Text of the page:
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Polymerase

Recombinant Taq and native Taq polymerase are identical in terms of their activity, specificity, thermostability, and performance in PCR. Recombinant Taq has been expressed in a bacterial system and purified, whereas native Taq has been purified from the host.

We offer Pfx50™ DNA polymerase that displays 50 times higher fidelity than Taq.

Please see the following comparison table:

Enzyme Relative fidelity Amplicon length 3’ A-overhang
Taq 1 <5 kb +
Platinum® Taq 1 <10 kb +
AccuPrime™ Taq 2 <5 kb +
Platinum® Pfx 26 <12 kb -
AccuPrime™ Pfx 26 <12 kb -
Pfx50™ 50 <4 kb -
Platinum® Taq HiFi 6 <20 kb +/-
AccuPrime™ Taq HiFi 9 <20 kb +/-
AmpliTaq® 1 <5 kb +
AmpliTaq Gold® 1 <5 kb +
AmpliTaq Gold® 360 1 <5 kb +

Taq error rate: 1 x 10-4 to 2 x 10-5 base/duplication

Yes, you can use a proofreading polymerase for PCR. However, you will need to add 3′ A-overhangs to your PCR product prior to TA cloning.

We would recommend using our AccuPrime™ GC-Rich DNA Polymerase which has been formulated for use with difficult GC-rich templates (>65% GC content). Alternatively, our PCRx Enhancer System can be used in conjunction with DNA polymerases, including native/recombinant Taq, Platinum® Taq, and Platinum® Taq High Fidelity to optimize PCR of problematic and/or GC-rich templates. Finally, AmpliTaq Gold® 360 with the 360 GC Enhancer buffer has been shown to work with templates containing up to 80% GC.

We strongly suggest using MgSO4. While MgCl2 may work in some cases, MgSO4 usually produces more robust and reproducible products, as sulfate is the best anion found for the Platinum® Taq High Fidelity enzyme.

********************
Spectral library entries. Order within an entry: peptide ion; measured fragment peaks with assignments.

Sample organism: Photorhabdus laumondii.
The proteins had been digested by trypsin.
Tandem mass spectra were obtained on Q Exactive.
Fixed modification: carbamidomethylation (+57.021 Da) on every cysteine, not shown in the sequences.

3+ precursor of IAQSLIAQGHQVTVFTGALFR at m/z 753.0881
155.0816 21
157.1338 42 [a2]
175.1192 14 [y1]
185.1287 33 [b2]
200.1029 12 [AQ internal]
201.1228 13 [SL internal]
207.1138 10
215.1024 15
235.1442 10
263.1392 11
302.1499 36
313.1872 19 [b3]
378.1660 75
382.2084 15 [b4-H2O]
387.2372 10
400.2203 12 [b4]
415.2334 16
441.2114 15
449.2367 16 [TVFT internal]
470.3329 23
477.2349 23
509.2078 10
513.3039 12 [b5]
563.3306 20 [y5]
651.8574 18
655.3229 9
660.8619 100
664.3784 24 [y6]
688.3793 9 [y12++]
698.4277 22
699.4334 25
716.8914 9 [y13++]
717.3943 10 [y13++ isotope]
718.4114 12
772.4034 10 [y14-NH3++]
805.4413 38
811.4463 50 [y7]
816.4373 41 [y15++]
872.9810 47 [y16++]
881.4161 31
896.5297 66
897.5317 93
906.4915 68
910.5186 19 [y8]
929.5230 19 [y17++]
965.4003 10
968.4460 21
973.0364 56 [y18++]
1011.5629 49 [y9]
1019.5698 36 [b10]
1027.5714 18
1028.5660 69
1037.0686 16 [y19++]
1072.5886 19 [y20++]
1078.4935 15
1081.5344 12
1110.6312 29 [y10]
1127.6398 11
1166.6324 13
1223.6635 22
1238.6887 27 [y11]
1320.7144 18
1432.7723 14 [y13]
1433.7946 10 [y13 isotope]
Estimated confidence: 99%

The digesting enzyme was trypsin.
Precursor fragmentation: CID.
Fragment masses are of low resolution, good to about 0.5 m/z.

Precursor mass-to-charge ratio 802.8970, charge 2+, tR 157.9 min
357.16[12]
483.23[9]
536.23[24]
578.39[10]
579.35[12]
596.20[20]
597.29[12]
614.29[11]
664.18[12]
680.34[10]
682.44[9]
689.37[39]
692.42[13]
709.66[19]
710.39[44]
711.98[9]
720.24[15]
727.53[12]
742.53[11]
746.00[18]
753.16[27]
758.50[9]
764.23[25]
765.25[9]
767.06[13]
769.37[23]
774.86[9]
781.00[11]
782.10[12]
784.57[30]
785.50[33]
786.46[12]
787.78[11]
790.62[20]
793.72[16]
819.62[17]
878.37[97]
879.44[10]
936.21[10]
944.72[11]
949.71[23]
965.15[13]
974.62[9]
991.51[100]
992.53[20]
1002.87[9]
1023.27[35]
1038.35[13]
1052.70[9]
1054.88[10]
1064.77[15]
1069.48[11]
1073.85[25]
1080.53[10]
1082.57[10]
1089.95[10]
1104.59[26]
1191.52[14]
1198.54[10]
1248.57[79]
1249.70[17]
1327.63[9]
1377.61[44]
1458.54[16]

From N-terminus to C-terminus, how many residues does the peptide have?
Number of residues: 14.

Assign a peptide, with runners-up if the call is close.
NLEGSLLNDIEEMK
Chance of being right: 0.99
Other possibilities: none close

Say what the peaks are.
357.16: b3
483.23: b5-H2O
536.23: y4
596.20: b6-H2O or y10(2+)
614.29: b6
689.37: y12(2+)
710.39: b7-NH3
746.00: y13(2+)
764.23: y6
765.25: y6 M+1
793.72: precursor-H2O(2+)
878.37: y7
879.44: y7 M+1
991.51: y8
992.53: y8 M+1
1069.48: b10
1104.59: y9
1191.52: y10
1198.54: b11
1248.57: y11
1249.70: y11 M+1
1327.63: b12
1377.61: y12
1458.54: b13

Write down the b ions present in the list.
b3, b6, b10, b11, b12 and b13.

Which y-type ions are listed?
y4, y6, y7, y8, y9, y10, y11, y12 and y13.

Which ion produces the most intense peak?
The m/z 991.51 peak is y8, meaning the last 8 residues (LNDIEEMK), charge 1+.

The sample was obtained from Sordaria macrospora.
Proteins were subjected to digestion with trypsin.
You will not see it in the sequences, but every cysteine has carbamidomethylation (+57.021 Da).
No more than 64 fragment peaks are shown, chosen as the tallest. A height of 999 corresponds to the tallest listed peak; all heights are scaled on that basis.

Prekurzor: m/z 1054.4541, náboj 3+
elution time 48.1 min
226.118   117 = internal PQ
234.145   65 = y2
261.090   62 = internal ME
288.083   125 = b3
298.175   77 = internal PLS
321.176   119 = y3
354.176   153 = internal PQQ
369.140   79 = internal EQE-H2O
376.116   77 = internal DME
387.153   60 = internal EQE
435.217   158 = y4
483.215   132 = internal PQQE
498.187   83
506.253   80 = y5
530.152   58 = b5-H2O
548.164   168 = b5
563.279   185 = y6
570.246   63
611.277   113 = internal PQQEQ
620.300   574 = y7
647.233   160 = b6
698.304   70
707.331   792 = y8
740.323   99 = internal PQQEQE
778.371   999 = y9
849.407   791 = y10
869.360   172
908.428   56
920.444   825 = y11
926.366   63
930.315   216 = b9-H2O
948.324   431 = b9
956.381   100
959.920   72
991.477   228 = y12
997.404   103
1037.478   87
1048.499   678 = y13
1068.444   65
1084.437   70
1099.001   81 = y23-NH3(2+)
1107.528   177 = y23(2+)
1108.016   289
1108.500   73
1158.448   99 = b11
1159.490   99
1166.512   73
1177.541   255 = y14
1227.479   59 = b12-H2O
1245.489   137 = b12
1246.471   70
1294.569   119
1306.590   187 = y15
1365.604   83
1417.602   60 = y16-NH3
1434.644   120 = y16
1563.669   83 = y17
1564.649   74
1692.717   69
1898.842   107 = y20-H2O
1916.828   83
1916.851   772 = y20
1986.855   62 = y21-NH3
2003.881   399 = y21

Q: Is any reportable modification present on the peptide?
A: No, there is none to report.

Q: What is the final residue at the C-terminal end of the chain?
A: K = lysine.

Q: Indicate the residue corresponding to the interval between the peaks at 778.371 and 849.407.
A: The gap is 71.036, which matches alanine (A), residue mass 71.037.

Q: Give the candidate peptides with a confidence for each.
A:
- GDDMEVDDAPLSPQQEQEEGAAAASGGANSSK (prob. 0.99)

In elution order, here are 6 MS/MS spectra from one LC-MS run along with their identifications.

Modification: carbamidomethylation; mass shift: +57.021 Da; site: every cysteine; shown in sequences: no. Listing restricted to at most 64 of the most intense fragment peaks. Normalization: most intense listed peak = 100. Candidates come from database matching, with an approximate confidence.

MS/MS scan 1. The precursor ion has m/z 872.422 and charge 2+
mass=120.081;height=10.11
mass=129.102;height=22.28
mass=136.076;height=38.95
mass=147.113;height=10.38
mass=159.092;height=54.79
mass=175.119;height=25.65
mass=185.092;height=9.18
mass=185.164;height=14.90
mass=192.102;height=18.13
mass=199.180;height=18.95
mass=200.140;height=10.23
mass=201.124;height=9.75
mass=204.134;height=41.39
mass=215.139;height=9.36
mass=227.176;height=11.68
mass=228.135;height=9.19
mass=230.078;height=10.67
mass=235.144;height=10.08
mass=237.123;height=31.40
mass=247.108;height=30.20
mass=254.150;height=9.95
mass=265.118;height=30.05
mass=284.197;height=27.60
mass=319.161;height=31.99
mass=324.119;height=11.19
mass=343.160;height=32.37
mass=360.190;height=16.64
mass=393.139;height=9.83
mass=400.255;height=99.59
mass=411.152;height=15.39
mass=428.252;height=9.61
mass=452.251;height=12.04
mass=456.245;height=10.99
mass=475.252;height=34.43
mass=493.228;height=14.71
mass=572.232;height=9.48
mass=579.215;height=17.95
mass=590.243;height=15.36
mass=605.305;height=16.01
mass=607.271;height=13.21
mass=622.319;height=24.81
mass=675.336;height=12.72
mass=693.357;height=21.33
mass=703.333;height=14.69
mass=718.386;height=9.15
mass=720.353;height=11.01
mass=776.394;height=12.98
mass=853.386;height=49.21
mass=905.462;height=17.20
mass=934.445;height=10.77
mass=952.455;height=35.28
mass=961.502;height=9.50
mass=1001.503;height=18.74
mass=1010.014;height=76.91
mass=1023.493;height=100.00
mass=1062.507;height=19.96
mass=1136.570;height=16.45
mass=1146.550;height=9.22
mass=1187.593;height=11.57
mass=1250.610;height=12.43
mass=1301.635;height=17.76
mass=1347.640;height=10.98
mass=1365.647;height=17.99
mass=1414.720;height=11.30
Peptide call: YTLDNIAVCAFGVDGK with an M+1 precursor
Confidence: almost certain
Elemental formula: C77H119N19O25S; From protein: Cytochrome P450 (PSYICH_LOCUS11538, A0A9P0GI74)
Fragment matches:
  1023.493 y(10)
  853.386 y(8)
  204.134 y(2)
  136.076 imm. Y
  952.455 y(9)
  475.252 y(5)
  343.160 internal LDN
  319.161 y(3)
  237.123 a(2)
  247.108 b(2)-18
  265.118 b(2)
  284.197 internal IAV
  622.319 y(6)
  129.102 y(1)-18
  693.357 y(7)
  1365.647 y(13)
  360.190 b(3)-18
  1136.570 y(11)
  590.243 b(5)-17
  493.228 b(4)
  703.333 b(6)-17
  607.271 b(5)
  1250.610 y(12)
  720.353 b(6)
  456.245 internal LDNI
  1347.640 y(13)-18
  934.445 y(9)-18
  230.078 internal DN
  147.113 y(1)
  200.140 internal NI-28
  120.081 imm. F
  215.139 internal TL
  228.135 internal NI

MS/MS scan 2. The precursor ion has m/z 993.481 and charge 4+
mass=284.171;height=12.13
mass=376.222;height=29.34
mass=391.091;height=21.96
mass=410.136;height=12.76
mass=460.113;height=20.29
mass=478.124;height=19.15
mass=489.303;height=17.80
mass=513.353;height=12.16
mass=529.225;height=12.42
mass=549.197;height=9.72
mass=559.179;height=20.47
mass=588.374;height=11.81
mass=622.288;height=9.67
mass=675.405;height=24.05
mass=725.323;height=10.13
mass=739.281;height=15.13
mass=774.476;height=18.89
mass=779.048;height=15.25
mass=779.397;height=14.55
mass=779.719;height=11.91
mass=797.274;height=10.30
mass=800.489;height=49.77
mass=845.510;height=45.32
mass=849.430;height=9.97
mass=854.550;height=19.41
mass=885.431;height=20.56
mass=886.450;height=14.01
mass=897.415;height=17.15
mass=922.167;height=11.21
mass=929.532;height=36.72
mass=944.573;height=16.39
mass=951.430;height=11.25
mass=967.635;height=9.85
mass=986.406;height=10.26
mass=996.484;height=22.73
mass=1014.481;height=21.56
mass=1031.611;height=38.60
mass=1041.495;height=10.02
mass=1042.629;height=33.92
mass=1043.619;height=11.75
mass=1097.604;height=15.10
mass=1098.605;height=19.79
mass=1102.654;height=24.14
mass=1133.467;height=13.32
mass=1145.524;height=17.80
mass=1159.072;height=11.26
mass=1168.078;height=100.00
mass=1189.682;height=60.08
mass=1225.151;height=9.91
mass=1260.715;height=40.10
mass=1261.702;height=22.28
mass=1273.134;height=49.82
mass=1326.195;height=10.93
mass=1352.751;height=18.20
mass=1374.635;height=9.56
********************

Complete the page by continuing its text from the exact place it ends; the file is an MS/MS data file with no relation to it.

With Platinum® technology, anti-DNA polymerase antibodies bind to the enzyme until the denaturing step at 94°C, when the antibodies degrade. The polymerase is now active and primer extension can occur. AccuPrime™ Taq combines Platinum® Taq (Taq + Platinum® antibodies) with proprietary thermostable AccuPrime™ accessory proteins. The 10X reaction buffer contains the accessory proteins which enhance specific primer-template hybridization during each cycle of PCR.

Both AmpliTaq Gold® and Platinum® Taq are hot-start enzymes that allow you to set up your reactions on the benchtop without the need for ice. AmpliTaq Gold® is a chemically-modified hot-start enzyme, provided in an inactive state. Heat activates the enzyme, with full activity after 10 min at 95°C. Platinum® Taq is an antibody-mediated hot-start enzyme. The anti-Taq antibodies bind and inactivate the enzyme, until the heat denaturation step of the PCR reaction (30 sec to 2 min), which activates the enzyme.

Yes, the enzyme mix leaves 3′ A-overhangs on a portion of the PCR products. However, the cloning efficiency is greatly decreased compared to that obtained with Taq polymerase alone. It is recommended to add 3′ A-overhangs to the product for TA cloning.

In our experience, the Gold Buffer gives the best performance. Here are the formulations:
GeneAmp® 10X PCR Buffer: 100 mM Tris-HCl, 500 mM KCl, 15 mM MgCl2, pH 8.3, 0.01% (w/v) gelatin
GeneAmp® 10X PCR Buffer II*: 100 mM Tris-HCl, 500 mM KCl, pH 8.3
GeneAmp® 10X PCR Buffer Gold*: 150 mM Tris-HCl, 500 mM KCl, pH 8.0
*Buffer comes with separate MgCl2 Solution (25 mM).

PCR Reaction

The main steps are: denaturation, annealing, and extension. The template is typically heated to a high temperature (around 94–95°C) allowing for the double-stranded DNA to denature into single strands. Next, the temperature is lowered to 50–65°C, allowing primers to anneal to their complementary base-pair regions. The temperature is then increased to 72°C, allowing for the polymerase to bind and synthesize a new strand of DNA.

Hot start is a way to prevent DNA amplification from occurring before you want it to. One way to do this is to set up the PCR reaction on ice, which prevents the DNA polymerase from being active. An easier method is a use a ‘hot-start’ enzyme, in which the DNA polymerase is provided in an inactive state until it undergoes a high-heat step.

The MgCl2 should be optimized for each template and primer pair. In general, the final concentration varies between 0.5–2.5 mM (when using 0.2 mM dNTPs). Note: EDTA or excess dNTPs can inhibit amplification by chelating the magnesium ions necessary for Taq DNA polymerase activity.

While the volume is dependent on the starting amount of RNA used for the first-strand synthesis and the abundance of the target gene, we’d recommend starting with 10% of the first-strand reaction for your PCR reaction.